The Race To Mass Customization

Why the next phase of advanced packaging is so important.


The number of advanced packaging options continues to rise. The choices now include different materials for interposers, at least a half-dozen fan-outs, not to mention hybrid fan-out/3D stacking, system-in-package, flip-chip and die-to-die bridges.

There are several reasons for all of this activity. First, advanced packaging offers big improvements in performance and power that cannot be accomplished solely by shrinking features and increasing density. Throughput and shorter distances make it possible to achieve the benefits that only scaling could provide in the past.

Second, the cost of device scaling continues to rise with each new node. While density will continue to make a significant difference in digital logic for the foreseeable future—at least until quantum computing begins siphoning off development in the cloud—it doesn’t make sense to shrink the analog components in an SoC.

And third, faster time to market and flexibility need to happen concurrently because end markets are still immature. Those two approaches don’t mesh well on the same die, and the market is littered with companies that got it wrong. A common approach at the start of the IoT era was to use off-the-shelf IP to build solutions, producing among other things smart watches that didn’t last a full day before they needed to be charged. At the same time, a number of new markets are shifting so fast that companies cannot wait 18 months until a new design is ready.

Advanced packaging is a bridge across all of these factors, and that’s evident by the frenzy of activity in this market. Not all of the packaging approaches being developed will survive, of course. There are always more contestants at the beginning of a race than at the finish line.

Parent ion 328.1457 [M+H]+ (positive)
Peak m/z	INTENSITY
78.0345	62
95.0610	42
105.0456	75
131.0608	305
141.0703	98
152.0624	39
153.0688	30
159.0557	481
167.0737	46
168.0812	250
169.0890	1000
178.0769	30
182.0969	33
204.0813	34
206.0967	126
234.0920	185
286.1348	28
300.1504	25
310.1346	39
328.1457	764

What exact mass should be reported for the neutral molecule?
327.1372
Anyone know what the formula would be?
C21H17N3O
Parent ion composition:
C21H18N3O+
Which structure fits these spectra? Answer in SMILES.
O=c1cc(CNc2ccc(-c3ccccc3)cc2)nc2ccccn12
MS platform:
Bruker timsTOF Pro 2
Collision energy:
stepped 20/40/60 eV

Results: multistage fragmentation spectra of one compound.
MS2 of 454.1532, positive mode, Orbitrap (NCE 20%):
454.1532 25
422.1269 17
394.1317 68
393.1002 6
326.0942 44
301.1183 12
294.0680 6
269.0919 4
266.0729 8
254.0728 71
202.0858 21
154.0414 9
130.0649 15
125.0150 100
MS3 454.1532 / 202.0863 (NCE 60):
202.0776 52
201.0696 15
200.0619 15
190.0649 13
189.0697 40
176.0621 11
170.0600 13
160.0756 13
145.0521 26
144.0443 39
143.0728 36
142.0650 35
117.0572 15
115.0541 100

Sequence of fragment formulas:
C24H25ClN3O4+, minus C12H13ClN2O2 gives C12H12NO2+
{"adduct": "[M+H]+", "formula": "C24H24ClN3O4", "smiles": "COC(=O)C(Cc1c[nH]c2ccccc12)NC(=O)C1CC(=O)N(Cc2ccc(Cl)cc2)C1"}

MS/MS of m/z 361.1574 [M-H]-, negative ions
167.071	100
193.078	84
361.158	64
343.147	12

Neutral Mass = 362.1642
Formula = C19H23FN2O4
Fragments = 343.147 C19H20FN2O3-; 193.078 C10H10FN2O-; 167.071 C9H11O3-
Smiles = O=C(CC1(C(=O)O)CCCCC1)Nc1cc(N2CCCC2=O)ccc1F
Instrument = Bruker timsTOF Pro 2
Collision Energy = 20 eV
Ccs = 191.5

Consider what’s happening in the automotive market, for example. Wally Rhines, president and CEO of Mentor, a Siemens Business, said at a recent event that 338 companies have announced plans to develop electric cars, and 127 indicated they’re developing driverless cars. “Ten years from now, most of those will not be in business, or they will not be doing what they were doing,” he said.

The same trend could be seen at the beginning of the automotive market. In 1909, there were 285 car companies. By 1930, that number had dropped to 27, and by 1960 there were essentially 3 left, Rhines said.

The difference in advanced packaging is that the cost of developing these packaging options is so high that it won’t necessarily cause a reduction in the number of companies working in this space. But the market will winnow out the best options, which is the point at which the industry will begin to develop economies of scale and standardized ways of putting different chips together.

Nor is this confined just to the packaging arena. Foundries have announced process nodes at every whole number down to 3nm, and there is work underway to shrink chips all the way to 1.3 or 1.2nm, by which point the naming conventions will likely shift to angstroms rather than nanometers. It’s uncertain if the chip industry will actually ever get to that point, but the path forward is clear, even if it appears prohibitively expensive at this point. Still, if logic becomes platform-ized, then it could very well make sense. A 1.3nm SoC sounds like a stretch, but a small 1.3nm processor designed with very regular shapes and lots of redundancy sounds much more feasible.

The advanced packaging race has begun. Place your bets for how the field will look in the next five years.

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